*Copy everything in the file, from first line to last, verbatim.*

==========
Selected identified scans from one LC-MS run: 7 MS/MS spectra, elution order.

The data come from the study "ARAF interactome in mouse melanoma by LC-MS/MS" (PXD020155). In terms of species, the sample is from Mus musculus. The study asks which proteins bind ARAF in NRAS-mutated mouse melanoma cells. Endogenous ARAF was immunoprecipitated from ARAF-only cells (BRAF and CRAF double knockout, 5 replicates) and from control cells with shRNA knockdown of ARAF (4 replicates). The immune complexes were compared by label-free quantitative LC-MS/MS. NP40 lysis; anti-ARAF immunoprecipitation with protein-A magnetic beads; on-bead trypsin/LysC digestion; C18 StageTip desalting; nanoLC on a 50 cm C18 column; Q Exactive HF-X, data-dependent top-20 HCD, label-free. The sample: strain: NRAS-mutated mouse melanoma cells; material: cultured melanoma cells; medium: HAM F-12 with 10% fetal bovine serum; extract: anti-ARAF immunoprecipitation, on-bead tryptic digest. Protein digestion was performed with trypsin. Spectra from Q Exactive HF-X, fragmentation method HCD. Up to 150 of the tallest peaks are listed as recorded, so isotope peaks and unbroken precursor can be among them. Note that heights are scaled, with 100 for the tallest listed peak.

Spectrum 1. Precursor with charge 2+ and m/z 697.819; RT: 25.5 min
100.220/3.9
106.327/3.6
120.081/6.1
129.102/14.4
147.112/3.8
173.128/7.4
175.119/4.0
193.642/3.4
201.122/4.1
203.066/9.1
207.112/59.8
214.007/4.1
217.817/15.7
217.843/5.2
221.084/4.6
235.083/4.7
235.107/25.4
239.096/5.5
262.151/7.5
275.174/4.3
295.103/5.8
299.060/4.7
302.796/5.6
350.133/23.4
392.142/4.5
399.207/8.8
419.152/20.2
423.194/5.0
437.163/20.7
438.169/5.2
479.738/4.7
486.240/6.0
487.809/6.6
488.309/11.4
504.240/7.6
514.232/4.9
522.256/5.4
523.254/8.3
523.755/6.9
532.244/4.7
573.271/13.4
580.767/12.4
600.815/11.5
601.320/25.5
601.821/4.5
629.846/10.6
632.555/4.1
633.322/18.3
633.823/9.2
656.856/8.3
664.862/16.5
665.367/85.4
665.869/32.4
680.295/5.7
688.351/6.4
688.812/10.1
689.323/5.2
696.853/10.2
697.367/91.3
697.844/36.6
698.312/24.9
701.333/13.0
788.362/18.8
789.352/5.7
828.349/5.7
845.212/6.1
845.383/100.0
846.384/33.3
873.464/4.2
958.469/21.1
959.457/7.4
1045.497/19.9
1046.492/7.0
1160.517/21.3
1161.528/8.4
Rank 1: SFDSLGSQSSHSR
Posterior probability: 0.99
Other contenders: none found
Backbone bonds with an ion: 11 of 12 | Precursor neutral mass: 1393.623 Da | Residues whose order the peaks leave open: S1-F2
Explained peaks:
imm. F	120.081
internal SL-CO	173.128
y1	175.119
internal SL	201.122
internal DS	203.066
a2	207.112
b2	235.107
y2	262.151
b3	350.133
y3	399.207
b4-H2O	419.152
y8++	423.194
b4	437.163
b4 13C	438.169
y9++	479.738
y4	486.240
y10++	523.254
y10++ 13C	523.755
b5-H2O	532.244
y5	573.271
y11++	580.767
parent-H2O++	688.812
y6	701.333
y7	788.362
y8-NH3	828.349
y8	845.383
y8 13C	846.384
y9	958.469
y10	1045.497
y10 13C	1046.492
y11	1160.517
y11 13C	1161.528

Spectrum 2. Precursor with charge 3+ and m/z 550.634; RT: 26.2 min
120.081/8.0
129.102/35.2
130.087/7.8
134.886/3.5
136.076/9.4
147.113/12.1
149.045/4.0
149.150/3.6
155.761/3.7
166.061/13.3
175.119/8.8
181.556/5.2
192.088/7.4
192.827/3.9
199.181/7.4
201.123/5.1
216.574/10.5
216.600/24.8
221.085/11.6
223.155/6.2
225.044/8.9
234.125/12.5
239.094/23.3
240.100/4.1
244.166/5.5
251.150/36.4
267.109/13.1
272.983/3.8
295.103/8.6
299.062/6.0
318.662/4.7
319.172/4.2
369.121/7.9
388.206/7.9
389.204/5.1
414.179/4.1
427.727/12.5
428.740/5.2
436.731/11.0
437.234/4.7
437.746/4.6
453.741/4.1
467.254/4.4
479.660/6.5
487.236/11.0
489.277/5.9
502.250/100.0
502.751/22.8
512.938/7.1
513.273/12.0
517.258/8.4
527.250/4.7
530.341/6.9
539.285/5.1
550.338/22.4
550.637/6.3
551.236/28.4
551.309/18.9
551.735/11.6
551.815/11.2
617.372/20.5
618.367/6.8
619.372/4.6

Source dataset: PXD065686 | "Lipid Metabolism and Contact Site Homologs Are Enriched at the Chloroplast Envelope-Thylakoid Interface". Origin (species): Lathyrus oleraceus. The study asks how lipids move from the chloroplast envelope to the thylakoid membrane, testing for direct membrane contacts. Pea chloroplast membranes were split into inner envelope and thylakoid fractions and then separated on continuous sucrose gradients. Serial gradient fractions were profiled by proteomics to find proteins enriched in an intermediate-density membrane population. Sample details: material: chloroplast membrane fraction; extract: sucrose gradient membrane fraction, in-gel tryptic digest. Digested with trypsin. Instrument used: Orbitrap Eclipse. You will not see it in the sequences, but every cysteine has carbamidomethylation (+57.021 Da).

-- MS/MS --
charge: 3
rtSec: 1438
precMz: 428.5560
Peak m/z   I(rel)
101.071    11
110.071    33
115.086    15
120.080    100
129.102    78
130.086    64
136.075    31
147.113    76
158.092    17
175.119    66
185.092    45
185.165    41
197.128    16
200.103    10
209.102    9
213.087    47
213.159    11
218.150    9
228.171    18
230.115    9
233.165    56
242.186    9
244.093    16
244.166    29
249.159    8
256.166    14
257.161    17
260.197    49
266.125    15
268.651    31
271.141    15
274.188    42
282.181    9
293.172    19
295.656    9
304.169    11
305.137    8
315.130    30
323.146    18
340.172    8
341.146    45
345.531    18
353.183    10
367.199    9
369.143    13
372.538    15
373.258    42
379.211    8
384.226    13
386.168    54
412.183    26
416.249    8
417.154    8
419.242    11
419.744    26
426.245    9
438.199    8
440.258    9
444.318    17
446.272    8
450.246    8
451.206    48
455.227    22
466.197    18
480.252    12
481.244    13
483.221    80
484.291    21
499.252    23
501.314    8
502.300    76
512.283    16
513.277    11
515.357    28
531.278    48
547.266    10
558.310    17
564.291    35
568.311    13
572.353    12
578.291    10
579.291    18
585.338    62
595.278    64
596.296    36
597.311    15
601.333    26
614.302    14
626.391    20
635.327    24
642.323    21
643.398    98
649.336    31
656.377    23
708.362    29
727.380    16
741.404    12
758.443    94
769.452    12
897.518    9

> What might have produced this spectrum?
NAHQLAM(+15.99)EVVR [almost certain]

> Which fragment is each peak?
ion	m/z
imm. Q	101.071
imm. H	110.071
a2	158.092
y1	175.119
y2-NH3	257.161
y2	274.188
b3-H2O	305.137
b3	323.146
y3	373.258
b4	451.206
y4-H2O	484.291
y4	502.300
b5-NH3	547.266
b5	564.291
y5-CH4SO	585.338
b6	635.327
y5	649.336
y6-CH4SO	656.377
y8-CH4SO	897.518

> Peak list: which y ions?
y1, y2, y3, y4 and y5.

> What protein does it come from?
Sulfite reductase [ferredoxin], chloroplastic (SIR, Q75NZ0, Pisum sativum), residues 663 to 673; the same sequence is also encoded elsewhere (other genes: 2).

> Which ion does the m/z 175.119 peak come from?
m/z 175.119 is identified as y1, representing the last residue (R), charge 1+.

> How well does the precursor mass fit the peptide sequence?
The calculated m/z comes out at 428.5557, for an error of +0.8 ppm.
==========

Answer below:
Selected identified scans from one LC-MS run: 7 MS/MS spectra, elution order.

The data come from the study "ARAF interactome in mouse melanoma by LC-MS/MS" (PXD020155). In terms of species, the sample is from Mus musculus. The study asks which proteins bind ARAF in NRAS-mutated mouse melanoma cells. Endogenous ARAF was immunoprecipitated from ARAF-only cells (BRAF and CRAF double knockout, 5 replicates) and from control cells with shRNA knockdown of ARAF (4 replicates). The immune complexes were compared by label-free quantitative LC-MS/MS. NP40 lysis; anti-ARAF immunoprecipitation with protein-A magnetic beads; on-bead trypsin/LysC digestion; C18 StageTip desalting; nanoLC on a 50 cm C18 column; Q Exactive HF-X, data-dependent top-20 HCD, label-free. The sample: strain: NRAS-mutated mouse melanoma cells; material: cultured melanoma cells; medium: HAM F-12 with 10% fetal bovine serum; extract: anti-ARAF immunoprecipitation, on-bead tryptic digest. Protein digestion was performed with trypsin. Spectra from Q Exactive HF-X, fragmentation method HCD. Up to 150 of the tallest peaks are listed as recorded, so isotope peaks and unbroken precursor can be among them. Note that heights are scaled, with 100 for the tallest listed peak.

Spectrum 1. Precursor with charge 2+ and m/z 697.819; RT: 25.5 min
100.220/3.9
106.327/3.6
120.081/6.1
129.102/14.4
147.112/3.8
173.128/7.4
175.119/4.0
193.642/3.4
201.122/4.1
203.066/9.1
207.112/59.8
214.007/4.1
217.817/15.7
217.843/5.2
221.084/4.6
235.083/4.7
235.107/25.4
239.096/5.5
262.151/7.5
275.174/4.3
295.103/5.8
299.060/4.7
302.796/5.6
350.133/23.4
392.142/4.5
399.207/8.8
419.152/20.2
423.194/5.0
437.163/20.7
438.169/5.2
479.738/4.7
486.240/6.0
487.809/6.6
488.309/11.4
504.240/7.6
514.232/4.9
522.256/5.4
523.254/8.3
523.755/6.9
532.244/4.7
573.271/13.4
580.767/12.4
600.815/11.5
601.320/25.5
601.821/4.5
629.846/10.6
632.555/4.1
633.322/18.3
633.823/9.2
656.856/8.3
664.862/16.5
665.367/85.4
665.869/32.4
680.295/5.7
688.351/6.4
688.812/10.1
689.323/5.2
696.853/10.2
697.367/91.3
697.844/36.6
698.312/24.9
701.333/13.0
788.362/18.8
789.352/5.7
828.349/5.7
845.212/6.1
845.383/100.0
846.384/33.3
873.464/4.2
958.469/21.1
959.457/7.4
1045.497/19.9
1046.492/7.0
1160.517/21.3
1161.528/8.4
Rank 1: SFDSLGSQSSHSR
Posterior probability: 0.99
Other contenders: none found
Backbone bonds with an ion: 11 of 12 | Precursor neutral mass: 1393.623 Da | Residues whose order the peaks leave open: S1-F2
Explained peaks:
imm. F	120.081
internal SL-CO	173.128
y1	175.119
internal SL	201.122
internal DS	203.066
a2	207.112
b2	235.107
y2	262.151
b3	350.133
y3	399.207
b4-H2O	419.152
y8++	423.194
b4	437.163
b4 13C	438.169
y9++	479.738
y4	486.240
y10++	523.254
y10++ 13C	523.755
b5-H2O	532.244
y5	573.271
y11++	580.767
parent-H2O++	688.812
y6	701.333
y7	788.362
y8-NH3	828.349
y8	845.383
y8 13C	846.384
y9	958.469
y10	1045.497
y10 13C	1046.492
y11	1160.517
y11 13C	1161.528

Spectrum 2. Precursor with charge 3+ and m/z 550.634; RT: 26.2 min
120.081/8.0
129.102/35.2
130.087/7.8
134.886/3.5
136.076/9.4
147.113/12.1
149.045/4.0
149.150/3.6
155.761/3.7
166.061/13.3
175.119/8.8
181.556/5.2
192.088/7.4
192.827/3.9
199.181/7.4
201.123/5.1
216.574/10.5
216.600/24.8
221.085/11.6
223.155/6.2
225.044/8.9
234.125/12.5
239.094/23.3
240.100/4.1
244.166/5.5
251.150/36.4
267.109/13.1
272.983/3.8
295.103/8.6
299.062/6.0
318.662/4.7
319.172/4.2
369.121/7.9
388.206/7.9
389.204/5.1
414.179/4.1
427.727/12.5
428.740/5.2
436.731/11.0
437.234/4.7
437.746/4.6
453.741/4.1
467.254/4.4
479.660/6.5
487.236/11.0
489.277/5.9
502.250/100.0
502.751/22.8
512.938/7.1
513.273/12.0
517.258/8.4
527.250/4.7
530.341/6.9
539.285/5.1
550.338/22.4
550.637/6.3
551.236/28.4
551.309/18.9
551.735/11.6
551.815/11.2
617.372/20.5
618.367/6.8
619.372/4.6

Source dataset: PXD065686 | "Lipid Metabolism and Contact Site Homologs Are Enriched at the Chloroplast Envelope-Thylakoid Interface". Origin (species): Lathyrus oleraceus. The study asks how lipids move from the chloroplast envelope to the thylakoid membrane, testing for direct membrane contacts. Pea chloroplast membranes were split into inner envelope and thylakoid fractions and then separated on continuous sucrose gradients. Serial gradient fractions were profiled by proteomics to find proteins enriched in an intermediate-density membrane population. Sample details: material: chloroplast membrane fraction; extract: sucrose gradient membrane fraction, in-gel tryptic digest. Digested with trypsin. Instrument used: Orbitrap Eclipse. You will not see it in the sequences, but every cysteine has carbamidomethylation (+57.021 Da).

-- MS/MS --
charge: 3
rtSec: 1438
precMz: 428.5560
Peak m/z   I(rel)
101.071    11
110.071    33
115.086    15
120.080    100
129.102    78
130.086    64
136.075    31
147.113    76
158.092    17
175.119    66
185.092    45
185.165    41
197.128    16
200.103    10
209.102    9
213.087    47
213.159    11
218.150    9
228.171    18
230.115    9
233.165    56
242.186    9
244.093    16
244.166    29
249.159    8
256.166    14
257.161    17
260.197    49
266.125    15
268.651    31
271.141    15
274.188    42
282.181    9
293.172    19
295.656    9
304.169    11
305.137    8
315.130    30
323.146    18
340.172    8
341.146    45
345.531    18
353.183    10
367.199    9
369.143    13
372.538    15
373.258    42
379.211    8
384.226    13
386.168    54
412.183    26
416.249    8
417.154    8
419.242    11
419.744    26
426.245    9
438.199    8
440.258    9
444.318    17
446.272    8
450.246    8
451.206    48
455.227    22
466.197    18
480.252    12
481.244    13
483.221    80
484.291    21
499.252    23
501.314    8
502.300    76
512.283    16
513.277    11
515.357    28
531.278    48
547.266    10
558.310    17
564.291    35
568.311    13
572.353    12
578.291    10
579.291    18
585.338    62
595.278    64
596.296    36
597.311    15
601.333    26
614.302    14
626.391    20
635.327    24
642.323    21
643.398    98
649.336    31
656.377    23
708.362    29
727.380    16
741.404    12
758.443    94
769.452    12
897.518    9

> What might have produced this spectrum?
NAHQLAM(+15.99)EVVR [almost certain]

> Which fragment is each peak?
ion	m/z
imm. Q	101.071
imm. H	110.071
a2	158.092
y1	175.119
y2-NH3	257.161
y2	274.188
b3-H2O	305.137
b3	323.146
y3	373.258
b4	451.206
y4-H2O	484.291
y4	502.300
b5-NH3	547.266
b5	564.291
y5-CH4SO	585.338
b6	635.327
y5	649.336
y6-CH4SO	656.377
y8-CH4SO	897.518

> Peak list: which y ions?
y1, y2, y3, y4 and y5.

> What protein does it come from?
Sulfite reductase [ferredoxin], chloroplastic (SIR, Q75NZ0, Pisum sativum), residues 663 to 673; the same sequence is also encoded elsewhere (other genes: 2).

> Which ion does the m/z 175.119 peak come from?
m/z 175.119 is identified as y1, representing the last residue (R), charge 1+.

> How well does the precursor mass fit the peptide sequence?
The calculated m/z comes out at 428.5557, for an error of +0.8 ppm.